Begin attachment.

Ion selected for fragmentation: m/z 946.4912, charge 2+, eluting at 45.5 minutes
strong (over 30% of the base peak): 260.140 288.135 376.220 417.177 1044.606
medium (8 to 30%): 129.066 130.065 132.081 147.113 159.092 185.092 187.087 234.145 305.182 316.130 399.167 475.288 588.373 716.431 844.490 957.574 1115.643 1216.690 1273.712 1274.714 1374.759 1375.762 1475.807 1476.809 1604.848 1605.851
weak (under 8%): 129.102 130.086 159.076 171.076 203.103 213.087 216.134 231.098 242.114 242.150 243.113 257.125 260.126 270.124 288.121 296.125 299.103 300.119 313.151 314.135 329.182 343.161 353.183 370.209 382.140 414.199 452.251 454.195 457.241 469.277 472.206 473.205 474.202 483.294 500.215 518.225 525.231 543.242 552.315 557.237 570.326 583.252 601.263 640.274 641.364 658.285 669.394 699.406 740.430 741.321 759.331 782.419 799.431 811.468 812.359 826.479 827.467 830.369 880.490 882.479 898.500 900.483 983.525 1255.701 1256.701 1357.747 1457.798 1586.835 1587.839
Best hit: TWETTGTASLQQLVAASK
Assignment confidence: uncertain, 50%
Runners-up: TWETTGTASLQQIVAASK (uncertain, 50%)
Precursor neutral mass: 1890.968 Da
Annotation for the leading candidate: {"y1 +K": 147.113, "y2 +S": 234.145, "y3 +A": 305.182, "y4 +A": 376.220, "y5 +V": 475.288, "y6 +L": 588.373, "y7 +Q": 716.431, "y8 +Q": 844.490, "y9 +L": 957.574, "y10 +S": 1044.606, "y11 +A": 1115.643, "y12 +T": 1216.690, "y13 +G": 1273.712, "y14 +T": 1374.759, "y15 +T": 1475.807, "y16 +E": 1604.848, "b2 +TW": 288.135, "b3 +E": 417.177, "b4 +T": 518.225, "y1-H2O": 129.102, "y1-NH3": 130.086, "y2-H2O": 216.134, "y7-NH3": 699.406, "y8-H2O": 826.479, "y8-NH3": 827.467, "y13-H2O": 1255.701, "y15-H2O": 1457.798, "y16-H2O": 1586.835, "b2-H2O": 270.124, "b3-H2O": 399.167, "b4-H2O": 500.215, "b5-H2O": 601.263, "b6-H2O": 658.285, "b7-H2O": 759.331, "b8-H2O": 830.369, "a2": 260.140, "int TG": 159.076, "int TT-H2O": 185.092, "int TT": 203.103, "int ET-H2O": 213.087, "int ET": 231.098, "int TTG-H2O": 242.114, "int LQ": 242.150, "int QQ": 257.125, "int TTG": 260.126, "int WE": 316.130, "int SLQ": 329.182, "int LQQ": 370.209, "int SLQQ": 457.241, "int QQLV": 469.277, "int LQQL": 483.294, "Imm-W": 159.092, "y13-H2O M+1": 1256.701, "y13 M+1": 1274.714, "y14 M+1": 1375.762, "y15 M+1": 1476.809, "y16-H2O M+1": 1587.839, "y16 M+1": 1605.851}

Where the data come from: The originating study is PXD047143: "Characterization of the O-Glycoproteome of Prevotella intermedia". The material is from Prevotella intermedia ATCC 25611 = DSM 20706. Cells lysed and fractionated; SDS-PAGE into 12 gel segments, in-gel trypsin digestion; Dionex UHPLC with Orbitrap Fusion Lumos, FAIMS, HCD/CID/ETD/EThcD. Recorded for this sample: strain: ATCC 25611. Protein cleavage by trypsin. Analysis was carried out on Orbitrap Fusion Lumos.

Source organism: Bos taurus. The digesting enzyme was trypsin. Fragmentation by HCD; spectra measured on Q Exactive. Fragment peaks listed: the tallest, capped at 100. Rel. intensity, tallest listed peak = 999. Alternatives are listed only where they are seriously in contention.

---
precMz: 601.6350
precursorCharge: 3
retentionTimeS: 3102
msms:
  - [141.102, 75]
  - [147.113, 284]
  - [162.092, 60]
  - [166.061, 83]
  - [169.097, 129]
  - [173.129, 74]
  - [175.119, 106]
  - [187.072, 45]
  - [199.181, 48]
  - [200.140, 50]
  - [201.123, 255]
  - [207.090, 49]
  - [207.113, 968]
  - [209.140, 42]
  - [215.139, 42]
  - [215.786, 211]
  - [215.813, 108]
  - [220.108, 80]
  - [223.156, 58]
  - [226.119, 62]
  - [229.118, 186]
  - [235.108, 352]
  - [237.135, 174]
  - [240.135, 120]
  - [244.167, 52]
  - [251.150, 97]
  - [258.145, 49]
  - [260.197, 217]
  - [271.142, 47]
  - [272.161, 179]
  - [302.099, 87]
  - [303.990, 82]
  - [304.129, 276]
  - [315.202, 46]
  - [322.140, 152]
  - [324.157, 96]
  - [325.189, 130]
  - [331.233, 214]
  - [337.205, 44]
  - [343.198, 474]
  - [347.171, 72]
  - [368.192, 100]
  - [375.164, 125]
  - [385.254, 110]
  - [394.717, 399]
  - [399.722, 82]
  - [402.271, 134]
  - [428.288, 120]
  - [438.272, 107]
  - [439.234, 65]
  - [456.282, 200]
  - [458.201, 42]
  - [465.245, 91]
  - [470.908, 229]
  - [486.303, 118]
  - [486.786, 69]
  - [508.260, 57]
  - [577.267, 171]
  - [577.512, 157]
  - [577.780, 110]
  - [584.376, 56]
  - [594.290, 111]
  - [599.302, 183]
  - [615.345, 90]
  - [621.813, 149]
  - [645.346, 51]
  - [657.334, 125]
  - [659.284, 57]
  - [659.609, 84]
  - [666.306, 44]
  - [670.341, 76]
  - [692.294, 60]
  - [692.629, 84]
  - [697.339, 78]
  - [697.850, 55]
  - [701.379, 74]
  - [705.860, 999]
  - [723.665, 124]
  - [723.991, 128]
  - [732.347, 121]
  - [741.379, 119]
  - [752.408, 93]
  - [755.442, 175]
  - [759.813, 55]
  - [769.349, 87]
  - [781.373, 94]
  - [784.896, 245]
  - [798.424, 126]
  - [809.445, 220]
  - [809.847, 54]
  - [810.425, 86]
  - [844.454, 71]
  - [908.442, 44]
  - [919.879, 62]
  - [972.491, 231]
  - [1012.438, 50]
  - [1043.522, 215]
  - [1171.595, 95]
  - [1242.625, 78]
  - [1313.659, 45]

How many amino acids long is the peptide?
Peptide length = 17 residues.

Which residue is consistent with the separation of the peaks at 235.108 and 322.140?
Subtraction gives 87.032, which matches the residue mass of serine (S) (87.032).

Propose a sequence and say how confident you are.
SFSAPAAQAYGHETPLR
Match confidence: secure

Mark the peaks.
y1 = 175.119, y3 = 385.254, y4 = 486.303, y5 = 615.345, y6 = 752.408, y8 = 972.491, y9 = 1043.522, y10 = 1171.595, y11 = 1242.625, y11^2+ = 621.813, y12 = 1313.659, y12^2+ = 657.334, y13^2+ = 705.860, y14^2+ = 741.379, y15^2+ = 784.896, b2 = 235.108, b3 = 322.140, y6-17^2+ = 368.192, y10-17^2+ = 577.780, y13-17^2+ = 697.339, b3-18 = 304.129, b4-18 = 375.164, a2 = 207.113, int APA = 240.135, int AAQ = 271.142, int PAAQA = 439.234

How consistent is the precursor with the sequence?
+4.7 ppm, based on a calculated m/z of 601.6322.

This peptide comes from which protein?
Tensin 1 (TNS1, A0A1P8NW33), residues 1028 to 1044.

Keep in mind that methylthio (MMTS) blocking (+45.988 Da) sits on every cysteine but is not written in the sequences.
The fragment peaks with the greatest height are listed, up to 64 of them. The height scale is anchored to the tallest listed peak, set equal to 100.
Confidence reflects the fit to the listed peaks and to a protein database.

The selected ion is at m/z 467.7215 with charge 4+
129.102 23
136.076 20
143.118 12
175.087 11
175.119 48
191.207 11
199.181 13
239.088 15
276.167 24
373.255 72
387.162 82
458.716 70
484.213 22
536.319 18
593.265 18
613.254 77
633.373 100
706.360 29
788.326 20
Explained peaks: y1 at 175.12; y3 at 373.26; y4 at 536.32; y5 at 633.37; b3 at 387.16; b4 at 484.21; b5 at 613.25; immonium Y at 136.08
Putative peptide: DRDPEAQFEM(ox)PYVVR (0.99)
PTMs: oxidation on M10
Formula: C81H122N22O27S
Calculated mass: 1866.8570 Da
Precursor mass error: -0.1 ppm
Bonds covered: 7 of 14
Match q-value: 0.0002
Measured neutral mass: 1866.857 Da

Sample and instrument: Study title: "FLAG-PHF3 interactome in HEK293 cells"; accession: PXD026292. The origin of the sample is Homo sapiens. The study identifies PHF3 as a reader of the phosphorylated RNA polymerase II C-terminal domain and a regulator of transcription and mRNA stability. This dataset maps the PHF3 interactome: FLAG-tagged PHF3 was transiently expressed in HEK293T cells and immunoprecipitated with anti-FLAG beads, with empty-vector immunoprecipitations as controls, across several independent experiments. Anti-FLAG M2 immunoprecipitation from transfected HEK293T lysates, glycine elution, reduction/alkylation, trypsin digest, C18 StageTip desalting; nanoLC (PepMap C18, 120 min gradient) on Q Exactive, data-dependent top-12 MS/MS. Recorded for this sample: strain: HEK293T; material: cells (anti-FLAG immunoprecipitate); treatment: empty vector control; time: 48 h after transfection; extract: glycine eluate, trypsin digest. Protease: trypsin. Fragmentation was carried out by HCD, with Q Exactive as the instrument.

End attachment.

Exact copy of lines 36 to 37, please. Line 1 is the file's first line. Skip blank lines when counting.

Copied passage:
  - [226.119, 62]
  - [229.118, 186]